“Fashion is an established industry with its own distinct set of aesthetics boundaries, and I think it’s quite difficult at present to introduce technology to that sphere, ” Roberts explains. “There’s a way to go before wearable tech can evolve from its current industrial, digitalized look, to something more non-traditional. We’ve attached a rigid aesthetic to wearable technology, but there’s greater scope for innovation that’s yet to be explored.”
CuteCircuit is one of London’s wearable tech exports that you might just have heard of. The fashion brand began with headquarters in Shoreditch and has grown to become a global leader in interactive fashion. Its forward-thinking haute couture and accessories are the creations of creative director Francesca Rosella and CEO Ryan Genz, whose designs have been featured on the red carpet worldwide (remember Katy Perry’s 2010 Met Ball dress?).
Founded more than a decade ago, CuteCircuit were arguably one of the first brands to successfully merge the worlds of fashion, design and telecommunication, after prioritizing the nature of clothes as tools for self expression. “Garments are the natural interface between the wearer and the environment that surrounds them”, designers Rosella and Genz explain. “Our garments are a second skin that connects us to people and places in a more emotionally engaging manner. The future of fashion is as a dynamic surface for personal expression.”
Other up-and-coming designers, such as structural experiments company CHROMATby Becca McCharen and 3D printed fashion designer Danit Peleg, are testimony to the scale of beauty that can be achieved when technology and science occupy the infrastructure of fashion design. That style hasn’t been compromised at the expense of the latest technology is plain to see from one glance at Peleg’s Instagram, which exhibits finely spun maxi skirts, latticed crop tops, architectural shifts and the most exquisite new-age LBD. These are pieces that you’d proudly pass down to the next generation and could rightly be heralded an heirloom.
Vaccaro believes there’s a world of difference in how “consumers approach something they use as a communication device and something they personally decide to wear on themselves.” If one were looking for an aesthetic representation of the wonders to be achieved from wearable tech, these are the kinds of designers you’d turn to first. As Vaccaro emphasizes, clothes “ultimately make a statement about who you are.”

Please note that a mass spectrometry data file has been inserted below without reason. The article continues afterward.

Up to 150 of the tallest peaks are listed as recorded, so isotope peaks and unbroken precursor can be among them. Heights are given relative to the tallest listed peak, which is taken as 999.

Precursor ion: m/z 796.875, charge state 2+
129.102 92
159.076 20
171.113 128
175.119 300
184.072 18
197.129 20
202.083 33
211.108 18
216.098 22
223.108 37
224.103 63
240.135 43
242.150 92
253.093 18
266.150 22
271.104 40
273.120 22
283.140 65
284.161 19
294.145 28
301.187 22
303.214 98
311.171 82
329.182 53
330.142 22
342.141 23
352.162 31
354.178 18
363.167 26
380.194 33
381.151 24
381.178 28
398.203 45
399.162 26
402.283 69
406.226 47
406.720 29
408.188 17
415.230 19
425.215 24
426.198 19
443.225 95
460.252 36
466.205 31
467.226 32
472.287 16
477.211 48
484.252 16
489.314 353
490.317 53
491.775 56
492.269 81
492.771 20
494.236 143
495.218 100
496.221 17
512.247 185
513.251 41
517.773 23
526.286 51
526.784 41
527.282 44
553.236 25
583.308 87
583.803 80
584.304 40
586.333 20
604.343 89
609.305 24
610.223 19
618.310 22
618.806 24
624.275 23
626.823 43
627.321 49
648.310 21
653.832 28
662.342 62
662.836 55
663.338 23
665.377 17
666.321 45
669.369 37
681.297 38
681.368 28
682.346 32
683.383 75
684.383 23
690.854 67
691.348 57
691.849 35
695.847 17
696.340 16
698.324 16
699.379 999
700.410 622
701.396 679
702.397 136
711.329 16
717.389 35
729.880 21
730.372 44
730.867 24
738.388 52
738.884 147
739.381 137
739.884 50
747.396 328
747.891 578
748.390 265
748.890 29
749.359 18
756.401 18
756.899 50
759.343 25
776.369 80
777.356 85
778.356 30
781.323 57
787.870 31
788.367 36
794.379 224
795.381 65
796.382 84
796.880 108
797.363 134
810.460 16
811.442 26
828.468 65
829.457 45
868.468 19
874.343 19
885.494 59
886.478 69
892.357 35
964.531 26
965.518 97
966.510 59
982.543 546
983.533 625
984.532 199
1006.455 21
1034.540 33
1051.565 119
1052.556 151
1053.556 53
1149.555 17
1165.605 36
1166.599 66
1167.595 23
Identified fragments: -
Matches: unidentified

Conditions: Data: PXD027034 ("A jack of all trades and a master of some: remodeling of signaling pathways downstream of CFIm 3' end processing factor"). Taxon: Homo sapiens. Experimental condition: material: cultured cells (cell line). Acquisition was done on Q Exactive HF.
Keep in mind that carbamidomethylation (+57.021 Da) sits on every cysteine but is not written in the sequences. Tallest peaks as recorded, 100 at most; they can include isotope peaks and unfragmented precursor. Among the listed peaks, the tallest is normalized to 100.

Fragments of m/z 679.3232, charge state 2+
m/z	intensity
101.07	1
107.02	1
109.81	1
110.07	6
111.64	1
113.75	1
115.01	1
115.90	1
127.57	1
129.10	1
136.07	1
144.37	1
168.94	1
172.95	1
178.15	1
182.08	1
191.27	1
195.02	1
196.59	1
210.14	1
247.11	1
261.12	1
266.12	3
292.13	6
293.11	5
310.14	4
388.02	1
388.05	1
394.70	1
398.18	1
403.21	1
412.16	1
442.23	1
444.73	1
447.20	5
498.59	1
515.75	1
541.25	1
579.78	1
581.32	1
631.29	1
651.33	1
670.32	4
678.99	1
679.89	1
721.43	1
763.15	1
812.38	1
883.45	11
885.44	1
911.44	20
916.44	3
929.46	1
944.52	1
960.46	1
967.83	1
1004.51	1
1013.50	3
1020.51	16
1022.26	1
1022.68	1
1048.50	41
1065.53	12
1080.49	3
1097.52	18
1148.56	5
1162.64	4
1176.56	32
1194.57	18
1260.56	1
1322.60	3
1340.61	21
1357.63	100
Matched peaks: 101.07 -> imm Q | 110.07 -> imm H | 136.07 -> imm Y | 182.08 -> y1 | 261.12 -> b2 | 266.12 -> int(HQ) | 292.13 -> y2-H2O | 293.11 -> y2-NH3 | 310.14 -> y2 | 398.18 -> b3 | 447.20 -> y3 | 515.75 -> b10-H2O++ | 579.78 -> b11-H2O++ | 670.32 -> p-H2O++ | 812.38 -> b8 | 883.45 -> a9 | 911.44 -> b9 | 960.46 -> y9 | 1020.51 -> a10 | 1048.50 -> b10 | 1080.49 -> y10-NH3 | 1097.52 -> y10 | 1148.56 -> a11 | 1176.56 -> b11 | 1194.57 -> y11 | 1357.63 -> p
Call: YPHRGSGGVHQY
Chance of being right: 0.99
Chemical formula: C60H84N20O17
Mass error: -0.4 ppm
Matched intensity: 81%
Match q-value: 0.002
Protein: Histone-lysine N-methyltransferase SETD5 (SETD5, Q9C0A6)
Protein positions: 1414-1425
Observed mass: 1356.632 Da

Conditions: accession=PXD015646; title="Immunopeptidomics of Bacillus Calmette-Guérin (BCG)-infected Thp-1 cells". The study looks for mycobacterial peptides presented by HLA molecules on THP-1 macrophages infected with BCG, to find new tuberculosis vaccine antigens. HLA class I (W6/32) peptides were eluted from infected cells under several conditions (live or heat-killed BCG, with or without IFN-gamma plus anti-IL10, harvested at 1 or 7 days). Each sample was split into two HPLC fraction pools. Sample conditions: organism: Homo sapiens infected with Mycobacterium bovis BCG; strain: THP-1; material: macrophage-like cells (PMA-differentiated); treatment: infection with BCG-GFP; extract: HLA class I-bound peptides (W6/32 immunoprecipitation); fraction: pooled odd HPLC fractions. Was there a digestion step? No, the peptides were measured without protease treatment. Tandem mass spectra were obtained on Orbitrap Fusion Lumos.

Designers such as Roberts, Peleg and McCharen prove that careful consideration, meticulous planning and boundless creativity is what’s needed when bridging the gulf that exists between fashion and technology. 3D printing has been around for a while, for instance, but combined with Peleg’s ingenuity, creative vision and painstaking craftsmanship, the designers of tomorrow have shown that there’s no need for the needlessly gimmicky designs of yesteryear.
The truth is that luxury brands have been slow to make technology an integral part of their design process. Whilst some design houses may still be feeling the waters when it come to assimilating new technologies into their traditional fashion methodologies, Vaccaro emphasizes that the success of wearable tech hinges upon “how new technology can be involved in the design stage, before a brand can roll this out in a practical and efficient way.”
Roberts agrees. “Wearable tech needs to stand up both in terms of quality and aesthetic; desirable, beautiful products that enhance your quality of life and provided memorable experiences. At the moment, tech is aligned with gadgetry and is all too often perceived as the go-to for health and fitness enthusiasts, meaning you have to appropriate your behavior to the wearable.”
As we can observe from the ever-growing success of brands such as CuteCircuit, when technology is implemented as a primary consideration in the design process, fashion will fly. This line of thought may be a choice for fashion houses at present, but it will become mandatory before long. “We believe that in the future, functionality will become embedded into our clothes, ” say Rosella and Genz.
As wearable tech continues to press forward, brands will have to start seeing fashion and technology as a package deal, not an either-or situation in which investment and focus is asymmetrically split. The industry must start to take into account fashion lifestyles, as well as the experiences, emotions, needs and desires of its users. The new design talent that has emerged in recent times had shown that positive collaboration between fashion and technology is possible; something that Roberts believes will continue to grow, not just as the wearables market evolves, but also as a necessary means of creative expression for those working in science, tech or engineering industries.
“As the wearable tech market evolves, there’ll be more opportunities arising for collaboration between the worlds of science and the arts, ” she says.
“From what I’ve seen, individuals working in tech are actively looking for opportunities to creatively express themselves. We’ll also see more discussion in education around the ways science and the arts can be meshed together for millennials.”
The future of wearable tech lies in breaking free from the traditional confines that separated fashion and technology; namely an outdated structure unaccustomed to accommodating both sectors. Brands must continue to remain focused on user experience as a point of developed interaction with its consumer; but so too remain invested in that consumer’s life, long after a tweet is sent, or a video is streamed. The wearable tech audience in-waiting want beauty, storytelling, and a sustained relationship with their clothing. The age where original design and innovative technology can go hand-in-hand is upon us; but designers must be willing to embrace it.